• Key Findings When > Where >How6 © 2011 Wipro Ltd - Confidential
  • Managing Discontinued and ExpiredProducts Unsaleables are defined as consumer products which are removed from the primary channel of distribution for any reason (damaged, discontinued, or expired) and which may or may not be processed through product reclamation centers. Annual average unsaleables rates, as a percent of gross sales, are .96 percent for manufacturers and 1.13 percent for retailers. Expired and discontinued products combine for over 50 percent of the total unsaleables incurred and have increased steadily in significance the past three years Unsalebles by type7 © 2011 Wipro Ltd - Confidential © 2011 Wipro Ltd - Confidential
  • Managing, Capturing and Enabling There are five shared challenges which impact the overall cost and process of managing unsaleables: Managing Open Code Dating/Expired Products Managing New Ensuring Product Proper Introductions/ Accountability Discontinued and Incentives Items Challenges Enabling Effective Capturing and Collaboration Providing the Internally and “Right” Data Externally Top Unsaleables Challenges8 © 2011 Wipro Ltd - Confidential © 2011 Wipro Ltd - Confidential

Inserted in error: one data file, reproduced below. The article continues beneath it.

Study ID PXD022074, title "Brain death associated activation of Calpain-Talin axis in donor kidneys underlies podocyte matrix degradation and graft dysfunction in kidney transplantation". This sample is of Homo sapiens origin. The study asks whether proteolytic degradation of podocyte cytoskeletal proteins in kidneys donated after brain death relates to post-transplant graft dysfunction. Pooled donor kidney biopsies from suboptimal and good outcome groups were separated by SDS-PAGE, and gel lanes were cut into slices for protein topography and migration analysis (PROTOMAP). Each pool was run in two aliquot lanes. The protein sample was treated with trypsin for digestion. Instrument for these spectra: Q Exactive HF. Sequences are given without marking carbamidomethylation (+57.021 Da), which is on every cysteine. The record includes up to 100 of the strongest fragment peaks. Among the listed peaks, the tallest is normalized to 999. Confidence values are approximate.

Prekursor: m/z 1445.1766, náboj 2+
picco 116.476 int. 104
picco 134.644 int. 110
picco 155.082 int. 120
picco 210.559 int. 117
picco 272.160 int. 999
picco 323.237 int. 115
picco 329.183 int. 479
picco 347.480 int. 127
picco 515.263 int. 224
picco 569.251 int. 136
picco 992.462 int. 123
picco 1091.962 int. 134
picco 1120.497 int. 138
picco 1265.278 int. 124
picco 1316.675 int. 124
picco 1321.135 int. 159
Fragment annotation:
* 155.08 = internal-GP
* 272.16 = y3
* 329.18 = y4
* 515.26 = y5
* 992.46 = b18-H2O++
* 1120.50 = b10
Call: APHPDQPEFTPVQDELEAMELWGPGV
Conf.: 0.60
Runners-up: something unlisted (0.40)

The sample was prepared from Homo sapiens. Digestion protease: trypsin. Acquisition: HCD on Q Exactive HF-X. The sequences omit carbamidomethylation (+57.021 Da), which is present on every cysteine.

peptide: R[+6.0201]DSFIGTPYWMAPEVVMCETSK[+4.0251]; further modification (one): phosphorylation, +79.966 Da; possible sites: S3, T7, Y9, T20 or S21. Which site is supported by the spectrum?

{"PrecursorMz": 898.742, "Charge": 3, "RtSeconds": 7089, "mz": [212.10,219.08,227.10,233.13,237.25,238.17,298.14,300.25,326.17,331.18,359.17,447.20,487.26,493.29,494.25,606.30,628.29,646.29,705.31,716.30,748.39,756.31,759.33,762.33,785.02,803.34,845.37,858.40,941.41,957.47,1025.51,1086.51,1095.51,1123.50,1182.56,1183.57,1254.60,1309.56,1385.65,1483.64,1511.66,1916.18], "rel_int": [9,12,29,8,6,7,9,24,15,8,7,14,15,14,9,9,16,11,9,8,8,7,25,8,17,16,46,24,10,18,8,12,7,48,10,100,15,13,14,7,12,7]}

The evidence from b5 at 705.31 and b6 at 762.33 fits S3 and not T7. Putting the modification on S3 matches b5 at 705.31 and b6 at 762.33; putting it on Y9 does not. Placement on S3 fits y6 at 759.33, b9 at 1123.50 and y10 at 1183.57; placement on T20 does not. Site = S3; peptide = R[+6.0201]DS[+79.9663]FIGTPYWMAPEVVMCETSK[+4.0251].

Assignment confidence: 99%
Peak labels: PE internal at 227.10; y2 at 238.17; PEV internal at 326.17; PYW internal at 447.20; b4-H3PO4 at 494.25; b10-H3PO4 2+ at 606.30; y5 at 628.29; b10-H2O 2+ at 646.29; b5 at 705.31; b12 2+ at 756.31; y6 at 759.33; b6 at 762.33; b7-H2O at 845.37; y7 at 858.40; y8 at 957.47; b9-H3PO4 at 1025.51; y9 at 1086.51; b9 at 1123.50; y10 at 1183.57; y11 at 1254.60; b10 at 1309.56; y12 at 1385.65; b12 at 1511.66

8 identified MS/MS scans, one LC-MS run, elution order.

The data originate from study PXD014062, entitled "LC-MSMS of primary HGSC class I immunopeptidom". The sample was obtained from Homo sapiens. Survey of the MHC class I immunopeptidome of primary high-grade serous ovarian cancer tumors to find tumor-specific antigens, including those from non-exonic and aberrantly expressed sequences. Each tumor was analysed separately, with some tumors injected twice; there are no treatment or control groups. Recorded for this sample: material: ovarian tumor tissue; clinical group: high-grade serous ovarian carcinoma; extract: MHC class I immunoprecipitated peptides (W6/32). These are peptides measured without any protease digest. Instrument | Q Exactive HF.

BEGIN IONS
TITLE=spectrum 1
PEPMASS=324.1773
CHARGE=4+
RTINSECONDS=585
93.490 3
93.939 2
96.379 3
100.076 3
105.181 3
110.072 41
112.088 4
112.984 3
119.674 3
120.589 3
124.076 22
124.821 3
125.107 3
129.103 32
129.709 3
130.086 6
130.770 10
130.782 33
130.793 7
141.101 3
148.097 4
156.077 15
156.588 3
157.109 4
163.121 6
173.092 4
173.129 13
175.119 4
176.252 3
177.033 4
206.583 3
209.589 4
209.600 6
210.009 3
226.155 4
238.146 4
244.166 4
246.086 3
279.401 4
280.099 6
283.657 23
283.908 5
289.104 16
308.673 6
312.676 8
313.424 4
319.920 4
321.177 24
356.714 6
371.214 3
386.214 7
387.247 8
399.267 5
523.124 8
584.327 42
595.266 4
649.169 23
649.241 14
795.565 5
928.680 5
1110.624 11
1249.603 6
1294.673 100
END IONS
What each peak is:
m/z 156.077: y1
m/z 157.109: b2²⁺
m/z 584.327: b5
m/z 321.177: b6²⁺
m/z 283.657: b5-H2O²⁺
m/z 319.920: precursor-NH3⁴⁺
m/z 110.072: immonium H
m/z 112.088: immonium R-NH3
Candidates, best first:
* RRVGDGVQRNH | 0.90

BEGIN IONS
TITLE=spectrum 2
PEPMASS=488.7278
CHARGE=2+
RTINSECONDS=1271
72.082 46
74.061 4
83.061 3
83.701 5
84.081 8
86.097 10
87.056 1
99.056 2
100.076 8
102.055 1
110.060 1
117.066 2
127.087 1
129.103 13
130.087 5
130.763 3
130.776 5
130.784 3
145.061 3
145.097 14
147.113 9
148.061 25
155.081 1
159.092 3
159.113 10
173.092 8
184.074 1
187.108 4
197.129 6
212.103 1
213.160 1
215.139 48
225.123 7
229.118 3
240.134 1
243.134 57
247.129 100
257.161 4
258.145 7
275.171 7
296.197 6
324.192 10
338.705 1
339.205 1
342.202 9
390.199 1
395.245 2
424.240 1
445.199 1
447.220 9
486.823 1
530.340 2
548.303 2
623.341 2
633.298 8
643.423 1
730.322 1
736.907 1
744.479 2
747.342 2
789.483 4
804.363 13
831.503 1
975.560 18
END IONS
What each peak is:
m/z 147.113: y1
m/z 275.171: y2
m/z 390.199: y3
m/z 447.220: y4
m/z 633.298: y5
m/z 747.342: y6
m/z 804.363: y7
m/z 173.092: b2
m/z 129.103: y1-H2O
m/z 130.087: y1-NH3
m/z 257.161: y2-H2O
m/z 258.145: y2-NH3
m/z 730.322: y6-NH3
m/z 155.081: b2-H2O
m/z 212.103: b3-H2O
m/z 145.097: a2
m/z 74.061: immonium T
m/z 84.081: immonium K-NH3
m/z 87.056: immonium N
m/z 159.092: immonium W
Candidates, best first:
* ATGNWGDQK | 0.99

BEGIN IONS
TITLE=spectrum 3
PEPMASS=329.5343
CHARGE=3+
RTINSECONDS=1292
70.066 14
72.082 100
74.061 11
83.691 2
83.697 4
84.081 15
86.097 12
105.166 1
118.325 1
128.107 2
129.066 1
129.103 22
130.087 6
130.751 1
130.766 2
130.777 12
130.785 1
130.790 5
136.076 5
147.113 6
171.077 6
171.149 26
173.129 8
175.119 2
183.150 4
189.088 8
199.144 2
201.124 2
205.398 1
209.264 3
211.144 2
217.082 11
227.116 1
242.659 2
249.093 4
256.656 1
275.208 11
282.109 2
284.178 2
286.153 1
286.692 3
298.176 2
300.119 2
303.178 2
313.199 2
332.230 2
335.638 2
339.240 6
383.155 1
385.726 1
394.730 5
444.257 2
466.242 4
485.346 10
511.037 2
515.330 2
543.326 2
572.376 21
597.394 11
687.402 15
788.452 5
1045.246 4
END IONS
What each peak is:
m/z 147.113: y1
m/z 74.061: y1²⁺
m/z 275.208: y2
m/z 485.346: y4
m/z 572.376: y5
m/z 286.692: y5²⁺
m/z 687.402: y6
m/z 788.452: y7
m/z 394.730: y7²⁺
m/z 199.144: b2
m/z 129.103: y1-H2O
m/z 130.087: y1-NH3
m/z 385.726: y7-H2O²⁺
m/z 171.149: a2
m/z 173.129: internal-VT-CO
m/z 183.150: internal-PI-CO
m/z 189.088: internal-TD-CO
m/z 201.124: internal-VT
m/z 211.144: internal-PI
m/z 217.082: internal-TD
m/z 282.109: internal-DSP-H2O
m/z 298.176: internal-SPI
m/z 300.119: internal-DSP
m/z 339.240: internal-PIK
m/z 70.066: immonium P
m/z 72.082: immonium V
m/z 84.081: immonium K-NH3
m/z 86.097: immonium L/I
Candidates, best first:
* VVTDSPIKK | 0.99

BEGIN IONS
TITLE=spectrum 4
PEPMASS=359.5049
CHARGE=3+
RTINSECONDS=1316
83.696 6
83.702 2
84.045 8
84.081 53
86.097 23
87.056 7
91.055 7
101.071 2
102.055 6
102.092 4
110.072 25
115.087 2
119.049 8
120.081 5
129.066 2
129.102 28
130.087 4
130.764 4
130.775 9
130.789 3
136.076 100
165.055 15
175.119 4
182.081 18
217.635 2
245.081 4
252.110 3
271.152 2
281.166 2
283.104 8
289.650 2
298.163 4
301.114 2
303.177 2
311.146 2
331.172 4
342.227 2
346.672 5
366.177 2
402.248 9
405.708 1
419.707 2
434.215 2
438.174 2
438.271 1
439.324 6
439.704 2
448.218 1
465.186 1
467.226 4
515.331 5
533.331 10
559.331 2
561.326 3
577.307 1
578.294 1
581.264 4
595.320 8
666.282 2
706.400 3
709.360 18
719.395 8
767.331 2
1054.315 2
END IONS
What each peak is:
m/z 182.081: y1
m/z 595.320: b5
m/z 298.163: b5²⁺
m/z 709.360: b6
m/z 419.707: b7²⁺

• Finding 1 - Shelf Life Management Required Better management of product shelf life is required to reduce the amount of unsaleables. This includes education and execution in four specific areas. • Remaining Shelf Life Disconnect Study found that the disconnect resides in the material master set-up on both sides either due to process failures and/or as a result of the differences in shelf life guarantees provided by manufacturers. • Product Rotation Execution 77 percent of consumers claim they regularly check product code dates. Majority of retailers proper product rotation is occurring; however, the data collected suggests room for improvement. • Product Dating Variances When new products are developed, manufacturers want to get them on the market as soon as possible without waiting a year for the product information needed on the packaging. • Consumer Confusion o 76 percent of U.S. consumers mistakenly believe certain foods are unsafe to eat after the date printed on the packaging has passed o 61 percent of consumers mistakenly believe the printed date (sell-by) is the final date they can consume the product. o Retailers prefer the sell-by date9 © 2011 Wipro Ltd - Confidential © 2011 Wipro Ltd - Confidential